Other emotional response creating book suggestions welcomed.
posted by Dag Maggot at 5:16 AM on December 31, 2004

I can't recommend the "Rinko" series by Yoshiko Uchida enough. The are absolutely wonderful stories about a Japanese girl growing up in California during the great depression and how she learns to deal with racism and her own heritage. The first book is entitled "A Jar of Dreams", the second is "The Best Bad Thing" and the third is "The Happiest Ending."
posted by pookzilla at 5:38 AM on December 31, 2004

Number The Stars by Lois Lowry. It's set during the holocaust about a little girl trying to help protect her Jewish girlfriend. It's got sad parts f'sure, but it's about courage and loyalty and a young girl is the heroine.
posted by raedyn at 6:10 AM on December 31, 2004

Rinko and Number the Stars look great - and I think would be especially appealing to my daughter because of the female protagonists.

I'm wondering how much reality is too much though ... I might get them and read them first ... and then decide on the appropriate introduction age. I very much enjoy reading good children's books myself.
posted by Dag Maggot at 6:22 AM on December 31, 2004

Seven Little Australians by Ethel Turner makes me bawl my eyes out every time I read it (every few years or so). It's the story of an Australian family and all the little things they get themselves into - think Anne of Green Gables or Little Women, but a little more sporty and less girly, and it has a really bittersweet ending. And the Australian setting makes it a nice introduction to other cultures etc (assuming you're not from Australia!). Man, just thinking about it tugs at the heartstrings...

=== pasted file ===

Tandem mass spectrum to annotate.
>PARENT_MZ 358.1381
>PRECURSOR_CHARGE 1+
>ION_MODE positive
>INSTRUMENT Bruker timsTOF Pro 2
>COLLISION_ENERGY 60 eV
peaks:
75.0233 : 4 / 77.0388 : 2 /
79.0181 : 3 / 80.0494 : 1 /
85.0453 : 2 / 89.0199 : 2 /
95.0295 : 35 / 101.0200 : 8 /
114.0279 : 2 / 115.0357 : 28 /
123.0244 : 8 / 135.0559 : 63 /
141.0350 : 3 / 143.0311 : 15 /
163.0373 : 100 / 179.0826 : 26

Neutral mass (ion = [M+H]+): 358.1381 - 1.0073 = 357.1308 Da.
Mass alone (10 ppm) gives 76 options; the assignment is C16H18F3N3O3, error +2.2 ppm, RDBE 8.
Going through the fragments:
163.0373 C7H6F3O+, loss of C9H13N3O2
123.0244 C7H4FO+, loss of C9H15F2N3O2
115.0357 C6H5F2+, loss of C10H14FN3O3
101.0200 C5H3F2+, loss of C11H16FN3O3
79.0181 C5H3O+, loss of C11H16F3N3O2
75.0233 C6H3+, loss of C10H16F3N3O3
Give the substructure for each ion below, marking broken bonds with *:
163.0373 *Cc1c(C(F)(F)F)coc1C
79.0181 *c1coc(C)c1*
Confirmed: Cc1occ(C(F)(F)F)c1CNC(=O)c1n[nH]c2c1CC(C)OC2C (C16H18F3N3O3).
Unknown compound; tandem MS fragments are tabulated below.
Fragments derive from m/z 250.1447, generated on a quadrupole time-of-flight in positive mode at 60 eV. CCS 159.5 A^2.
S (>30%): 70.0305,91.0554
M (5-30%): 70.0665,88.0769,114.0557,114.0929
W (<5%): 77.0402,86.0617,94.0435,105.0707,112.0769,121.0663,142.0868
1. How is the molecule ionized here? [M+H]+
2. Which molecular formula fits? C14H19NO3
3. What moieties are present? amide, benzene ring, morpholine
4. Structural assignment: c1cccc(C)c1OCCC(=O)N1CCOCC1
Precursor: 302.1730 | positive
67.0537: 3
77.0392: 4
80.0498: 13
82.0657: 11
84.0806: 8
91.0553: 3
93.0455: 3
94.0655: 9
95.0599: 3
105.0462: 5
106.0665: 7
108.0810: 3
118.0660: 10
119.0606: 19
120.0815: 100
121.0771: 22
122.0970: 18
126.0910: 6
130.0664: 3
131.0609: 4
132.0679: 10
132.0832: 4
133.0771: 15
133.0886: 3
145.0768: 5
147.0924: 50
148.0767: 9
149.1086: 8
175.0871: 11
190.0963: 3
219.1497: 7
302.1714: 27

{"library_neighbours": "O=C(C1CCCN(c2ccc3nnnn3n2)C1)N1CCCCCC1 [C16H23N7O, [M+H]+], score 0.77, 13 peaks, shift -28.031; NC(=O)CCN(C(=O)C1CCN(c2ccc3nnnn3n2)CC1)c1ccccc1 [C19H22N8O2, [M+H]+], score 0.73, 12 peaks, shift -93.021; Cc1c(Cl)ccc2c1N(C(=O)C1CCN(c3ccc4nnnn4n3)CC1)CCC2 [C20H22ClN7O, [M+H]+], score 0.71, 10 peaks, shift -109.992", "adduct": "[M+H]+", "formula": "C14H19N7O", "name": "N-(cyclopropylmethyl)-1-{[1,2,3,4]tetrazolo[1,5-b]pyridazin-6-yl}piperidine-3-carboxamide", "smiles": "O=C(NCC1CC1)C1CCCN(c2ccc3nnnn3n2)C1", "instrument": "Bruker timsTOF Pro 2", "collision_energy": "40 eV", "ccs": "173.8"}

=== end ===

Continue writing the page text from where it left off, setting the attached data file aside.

posted by widdershins at 6:23 AM on December 31, 2004

Thanks Widdershins - I'll have to check that out, because funnily enough I am from Australia - sitting on the Gold Coast this very moment. (half past midnight, Happy New Years again)
posted by Dag Maggot at 6:28 AM on December 31, 2004

The Neverending Story by Michael Ende
posted by kamylyon at 6:33 AM on December 31, 2004

Daniel Manus Pinkwater's children's books are not sad, but they are a great Disney antidote.
posted by kmel at 8:08 AM on December 31, 2004

My Side of The Mountain was one my childhood favorites.
posted by Danelope at 8:35 AM on December 31, 2004

Some more recommendations: The Big Joke Game by Scott Corbett; Edward Eager's "magic" books; Eleanor Cameron's "Mushroom Planet" books; Stranger from the Depths; The Mouse and the Motorcycle; the "Great Brain" books; The Phantom Tollbooth; and the "Big Red" and "Black Stallion" series.
posted by rushmc at 8:36 AM on December 31, 2004

Oh, and Journey From Peppermint Street by DeJong.
posted by rushmc at 8:37 AM on December 31, 2004

The Phantom Tollbooth was so wonderful. I remember liking the Great Brain, and Encylopedia Brown, but I honestly don't remember that much about them. I have vivid recollections of all of Roald Dahl and CS Lewis, though... Oh, and The Little Prince...
posted by mdn at 8:51 AM on December 31, 2004